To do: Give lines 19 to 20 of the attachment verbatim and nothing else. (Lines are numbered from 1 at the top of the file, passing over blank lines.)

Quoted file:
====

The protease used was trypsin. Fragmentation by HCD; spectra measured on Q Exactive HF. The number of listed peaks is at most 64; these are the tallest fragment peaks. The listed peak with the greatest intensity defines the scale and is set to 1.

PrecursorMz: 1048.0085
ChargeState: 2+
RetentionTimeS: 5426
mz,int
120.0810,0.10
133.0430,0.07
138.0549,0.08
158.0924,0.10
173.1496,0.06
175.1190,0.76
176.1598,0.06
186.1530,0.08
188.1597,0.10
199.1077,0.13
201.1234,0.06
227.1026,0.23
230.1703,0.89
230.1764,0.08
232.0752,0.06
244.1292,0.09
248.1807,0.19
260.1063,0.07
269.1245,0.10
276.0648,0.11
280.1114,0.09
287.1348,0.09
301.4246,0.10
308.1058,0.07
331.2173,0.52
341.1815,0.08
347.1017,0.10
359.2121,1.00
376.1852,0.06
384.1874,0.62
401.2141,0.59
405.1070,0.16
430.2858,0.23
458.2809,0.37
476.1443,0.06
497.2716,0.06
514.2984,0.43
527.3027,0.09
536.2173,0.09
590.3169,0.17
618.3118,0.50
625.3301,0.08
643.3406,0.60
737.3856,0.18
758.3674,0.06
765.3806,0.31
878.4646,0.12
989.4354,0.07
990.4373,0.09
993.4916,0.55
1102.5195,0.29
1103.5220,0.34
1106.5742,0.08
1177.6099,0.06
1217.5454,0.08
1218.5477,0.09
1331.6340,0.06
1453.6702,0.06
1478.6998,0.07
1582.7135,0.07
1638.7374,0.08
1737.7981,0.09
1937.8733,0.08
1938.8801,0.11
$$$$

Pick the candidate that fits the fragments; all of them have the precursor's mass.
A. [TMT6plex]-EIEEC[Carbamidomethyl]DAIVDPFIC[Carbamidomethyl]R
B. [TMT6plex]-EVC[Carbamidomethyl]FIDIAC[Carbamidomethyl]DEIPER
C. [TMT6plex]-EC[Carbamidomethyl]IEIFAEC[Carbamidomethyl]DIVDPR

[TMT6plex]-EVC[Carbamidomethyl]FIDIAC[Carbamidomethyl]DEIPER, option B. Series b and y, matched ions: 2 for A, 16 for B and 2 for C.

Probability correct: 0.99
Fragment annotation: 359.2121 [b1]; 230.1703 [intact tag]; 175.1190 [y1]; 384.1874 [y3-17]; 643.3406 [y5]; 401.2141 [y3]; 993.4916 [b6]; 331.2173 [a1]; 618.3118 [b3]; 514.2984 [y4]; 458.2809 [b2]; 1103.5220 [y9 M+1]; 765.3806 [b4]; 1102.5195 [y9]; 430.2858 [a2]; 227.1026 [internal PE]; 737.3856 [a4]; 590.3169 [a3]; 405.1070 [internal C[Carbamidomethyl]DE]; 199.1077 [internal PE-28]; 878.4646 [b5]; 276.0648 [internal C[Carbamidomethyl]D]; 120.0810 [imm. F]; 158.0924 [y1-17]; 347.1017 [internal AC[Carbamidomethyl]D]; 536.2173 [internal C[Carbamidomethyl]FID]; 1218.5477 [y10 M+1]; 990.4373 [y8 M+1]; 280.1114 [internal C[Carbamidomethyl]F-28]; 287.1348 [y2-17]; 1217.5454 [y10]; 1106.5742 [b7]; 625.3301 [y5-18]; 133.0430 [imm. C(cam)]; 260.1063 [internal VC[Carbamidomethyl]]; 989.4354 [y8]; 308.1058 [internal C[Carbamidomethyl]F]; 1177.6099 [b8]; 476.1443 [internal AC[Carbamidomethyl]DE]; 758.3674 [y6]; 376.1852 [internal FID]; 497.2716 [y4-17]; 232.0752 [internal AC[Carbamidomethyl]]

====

230.1764,0.08
232.0752,0.06